Review proper leak-testing techniques with your personnel, as well as normal handling and cleaning protocols, if you're having recurring difficulties with fluid invasion. There are other lesser-known leak-testing techniques and items to look for (such as the age of your water/sealing caps (max. 18 months) that can help.
Inquire with your scope repair firm or manufacturer for assistance in these areas.

3. Checking usage

Another thing to keep an eye on is how often you use a scope. The more a scope is used (and cleaned), the faster it deteriorates and becomes susceptible to breaking.
Also, keep in mind that a teaching facility may make your endoscopes more prone to breakdowns, because of the handlers' inexperience. 

4. Auditing Your Scope Repair Company

At least once a year, schedule an audit visit and check adherance to standard, norms and regulatory compliance.
It is often assumed that standards and norms are law and that the specification in the standards and norms must be met literally. This is not quite the case. To comply with the law, there is a hierarchy of laws, regulations and standards.
 
Make sure that you have qualified your repair company and that standards and norms that were in place then, are still practiced. 
Also make sure that your repair company understands and takes responsibility for the MDR 2017/745.
CE-marking will not be valid if your repair company does not adhere to the Regulation.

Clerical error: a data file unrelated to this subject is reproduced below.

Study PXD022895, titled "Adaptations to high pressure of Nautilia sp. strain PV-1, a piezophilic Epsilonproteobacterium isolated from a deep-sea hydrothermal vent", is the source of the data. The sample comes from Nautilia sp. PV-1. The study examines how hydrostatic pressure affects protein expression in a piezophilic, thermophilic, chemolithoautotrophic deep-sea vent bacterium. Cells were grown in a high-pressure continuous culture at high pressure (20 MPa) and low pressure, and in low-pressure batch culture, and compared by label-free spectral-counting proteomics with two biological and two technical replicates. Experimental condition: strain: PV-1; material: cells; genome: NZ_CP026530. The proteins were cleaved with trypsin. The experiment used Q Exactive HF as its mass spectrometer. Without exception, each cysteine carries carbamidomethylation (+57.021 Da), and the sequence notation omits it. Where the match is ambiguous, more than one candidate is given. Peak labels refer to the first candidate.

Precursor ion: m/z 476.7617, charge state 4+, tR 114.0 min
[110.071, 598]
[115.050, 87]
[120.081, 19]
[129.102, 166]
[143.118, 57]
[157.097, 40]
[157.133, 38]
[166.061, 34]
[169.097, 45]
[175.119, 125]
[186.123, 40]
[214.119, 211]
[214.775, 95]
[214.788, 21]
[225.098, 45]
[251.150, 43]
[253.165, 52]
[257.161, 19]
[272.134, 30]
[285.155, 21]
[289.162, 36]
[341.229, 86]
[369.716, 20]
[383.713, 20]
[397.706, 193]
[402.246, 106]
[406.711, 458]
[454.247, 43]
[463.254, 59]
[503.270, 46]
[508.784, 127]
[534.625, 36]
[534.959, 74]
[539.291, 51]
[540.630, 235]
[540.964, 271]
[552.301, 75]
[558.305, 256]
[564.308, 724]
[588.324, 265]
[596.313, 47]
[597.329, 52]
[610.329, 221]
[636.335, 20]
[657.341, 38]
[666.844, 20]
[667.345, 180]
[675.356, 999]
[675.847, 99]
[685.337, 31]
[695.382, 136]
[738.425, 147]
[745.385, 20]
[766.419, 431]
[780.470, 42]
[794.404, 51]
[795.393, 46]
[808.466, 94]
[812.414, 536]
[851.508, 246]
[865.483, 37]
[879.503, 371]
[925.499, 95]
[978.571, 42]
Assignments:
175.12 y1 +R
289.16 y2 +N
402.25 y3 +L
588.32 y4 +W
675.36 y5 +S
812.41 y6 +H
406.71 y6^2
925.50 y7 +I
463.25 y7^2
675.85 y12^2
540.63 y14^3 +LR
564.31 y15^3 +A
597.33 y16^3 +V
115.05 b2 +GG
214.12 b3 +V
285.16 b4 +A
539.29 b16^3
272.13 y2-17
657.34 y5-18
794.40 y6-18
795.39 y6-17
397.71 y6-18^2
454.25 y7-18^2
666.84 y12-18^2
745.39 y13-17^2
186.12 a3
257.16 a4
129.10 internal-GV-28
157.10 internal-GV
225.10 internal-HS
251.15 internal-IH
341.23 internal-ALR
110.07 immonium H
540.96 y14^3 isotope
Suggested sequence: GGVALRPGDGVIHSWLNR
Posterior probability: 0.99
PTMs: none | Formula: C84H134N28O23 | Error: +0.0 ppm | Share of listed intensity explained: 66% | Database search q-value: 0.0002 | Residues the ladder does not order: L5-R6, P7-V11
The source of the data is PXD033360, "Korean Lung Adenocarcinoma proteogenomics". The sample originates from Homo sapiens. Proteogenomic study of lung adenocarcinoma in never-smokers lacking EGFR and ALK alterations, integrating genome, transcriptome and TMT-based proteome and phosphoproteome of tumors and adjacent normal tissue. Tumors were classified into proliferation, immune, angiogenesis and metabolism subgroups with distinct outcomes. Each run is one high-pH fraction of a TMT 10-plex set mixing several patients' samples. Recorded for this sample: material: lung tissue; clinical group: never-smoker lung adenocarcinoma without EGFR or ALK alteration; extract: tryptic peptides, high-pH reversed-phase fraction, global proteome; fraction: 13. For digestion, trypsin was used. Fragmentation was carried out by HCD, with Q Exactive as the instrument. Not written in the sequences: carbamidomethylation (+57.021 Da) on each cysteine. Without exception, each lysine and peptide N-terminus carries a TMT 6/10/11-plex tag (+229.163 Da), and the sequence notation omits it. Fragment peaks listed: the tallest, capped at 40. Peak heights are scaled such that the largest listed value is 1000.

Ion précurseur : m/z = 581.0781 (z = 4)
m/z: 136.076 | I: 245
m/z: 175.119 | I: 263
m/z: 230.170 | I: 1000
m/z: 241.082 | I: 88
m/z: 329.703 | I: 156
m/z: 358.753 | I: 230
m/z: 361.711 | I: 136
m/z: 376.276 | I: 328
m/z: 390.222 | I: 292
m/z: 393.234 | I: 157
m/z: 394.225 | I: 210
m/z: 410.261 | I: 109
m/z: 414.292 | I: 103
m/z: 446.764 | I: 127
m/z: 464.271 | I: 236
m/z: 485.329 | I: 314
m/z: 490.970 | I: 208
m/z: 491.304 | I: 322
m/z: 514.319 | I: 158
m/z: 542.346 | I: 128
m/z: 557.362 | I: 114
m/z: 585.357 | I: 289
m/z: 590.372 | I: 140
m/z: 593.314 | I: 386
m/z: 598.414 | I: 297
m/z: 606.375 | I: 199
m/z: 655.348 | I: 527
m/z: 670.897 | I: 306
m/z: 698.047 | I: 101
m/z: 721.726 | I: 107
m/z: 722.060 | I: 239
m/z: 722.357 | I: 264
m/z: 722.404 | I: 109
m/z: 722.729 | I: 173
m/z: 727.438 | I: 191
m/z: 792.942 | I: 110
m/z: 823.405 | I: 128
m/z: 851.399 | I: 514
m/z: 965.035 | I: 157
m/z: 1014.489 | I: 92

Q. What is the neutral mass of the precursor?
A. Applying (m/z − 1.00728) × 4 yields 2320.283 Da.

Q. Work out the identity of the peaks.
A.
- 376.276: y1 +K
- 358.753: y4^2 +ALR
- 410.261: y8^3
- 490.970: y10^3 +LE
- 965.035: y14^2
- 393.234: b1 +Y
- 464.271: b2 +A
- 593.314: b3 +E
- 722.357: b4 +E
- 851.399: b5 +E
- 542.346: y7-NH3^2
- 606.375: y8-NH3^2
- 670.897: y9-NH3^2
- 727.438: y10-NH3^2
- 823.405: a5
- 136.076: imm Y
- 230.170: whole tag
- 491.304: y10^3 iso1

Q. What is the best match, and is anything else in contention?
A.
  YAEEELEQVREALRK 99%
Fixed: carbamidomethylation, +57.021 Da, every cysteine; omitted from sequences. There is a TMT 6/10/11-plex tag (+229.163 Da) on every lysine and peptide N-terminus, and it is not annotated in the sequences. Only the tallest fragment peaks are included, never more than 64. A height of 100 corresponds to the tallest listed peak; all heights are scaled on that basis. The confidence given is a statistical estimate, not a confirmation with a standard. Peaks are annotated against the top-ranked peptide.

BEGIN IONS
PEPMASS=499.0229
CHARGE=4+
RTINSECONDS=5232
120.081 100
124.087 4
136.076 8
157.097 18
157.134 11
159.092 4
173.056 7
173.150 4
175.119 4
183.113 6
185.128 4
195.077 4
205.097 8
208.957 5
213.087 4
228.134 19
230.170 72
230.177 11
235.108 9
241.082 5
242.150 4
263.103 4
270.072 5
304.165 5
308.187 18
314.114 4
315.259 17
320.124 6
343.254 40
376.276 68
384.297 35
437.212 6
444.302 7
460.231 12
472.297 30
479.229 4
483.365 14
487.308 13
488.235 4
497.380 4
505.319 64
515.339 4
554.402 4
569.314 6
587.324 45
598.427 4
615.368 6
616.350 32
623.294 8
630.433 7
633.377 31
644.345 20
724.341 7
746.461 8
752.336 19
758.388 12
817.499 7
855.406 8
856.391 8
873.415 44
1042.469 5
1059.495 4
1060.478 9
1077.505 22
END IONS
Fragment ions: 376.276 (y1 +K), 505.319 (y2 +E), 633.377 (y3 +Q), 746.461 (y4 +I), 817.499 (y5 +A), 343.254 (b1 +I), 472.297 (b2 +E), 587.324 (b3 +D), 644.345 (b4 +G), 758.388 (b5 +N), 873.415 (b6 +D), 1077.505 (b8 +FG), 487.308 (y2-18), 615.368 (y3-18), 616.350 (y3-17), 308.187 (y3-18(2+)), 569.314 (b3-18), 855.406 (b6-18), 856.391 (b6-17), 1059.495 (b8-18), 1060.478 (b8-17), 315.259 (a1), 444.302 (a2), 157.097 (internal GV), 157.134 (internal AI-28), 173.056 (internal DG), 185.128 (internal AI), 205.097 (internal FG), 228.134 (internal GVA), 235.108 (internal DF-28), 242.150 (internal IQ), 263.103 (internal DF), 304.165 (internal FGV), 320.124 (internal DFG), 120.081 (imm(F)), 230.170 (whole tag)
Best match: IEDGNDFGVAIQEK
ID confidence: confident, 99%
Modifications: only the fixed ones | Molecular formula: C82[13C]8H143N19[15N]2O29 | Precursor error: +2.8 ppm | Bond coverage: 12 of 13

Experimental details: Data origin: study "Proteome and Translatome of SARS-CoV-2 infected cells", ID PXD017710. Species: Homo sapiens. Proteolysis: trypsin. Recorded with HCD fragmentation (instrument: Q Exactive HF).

Also see if your Terms and Conditions haven't changed.

Price per repair and turnaround time are two factors to keep an eye on when it comes to your scope repair company's performance. Minor fixes should only take a day or two to complete.
90% of your repairs should be minor. Major repairs should account for the rest.
With a few exceptions, most significant repairs should take no more than a week to complete.
There are automated systems available in the market to decrease the turnaround time for you and your repair company. More can be found here.
 

5. Getting a second opinion

If your repair service is taking longer than expected, or you see that a high percentage of your repairs are "serious" and/or require a total overhaul, you should get a second opinion on your overall scope repair problem and what other vendor options are available.
You should also inquire about how much of the job your repair shop does in-house rather than outsourcing. Is your turnaround being slowed by third-party outsourcing? Unbeknownst to you there is a thriving business in more difficult repairs. Your endoscope may have traveled continents for a repair!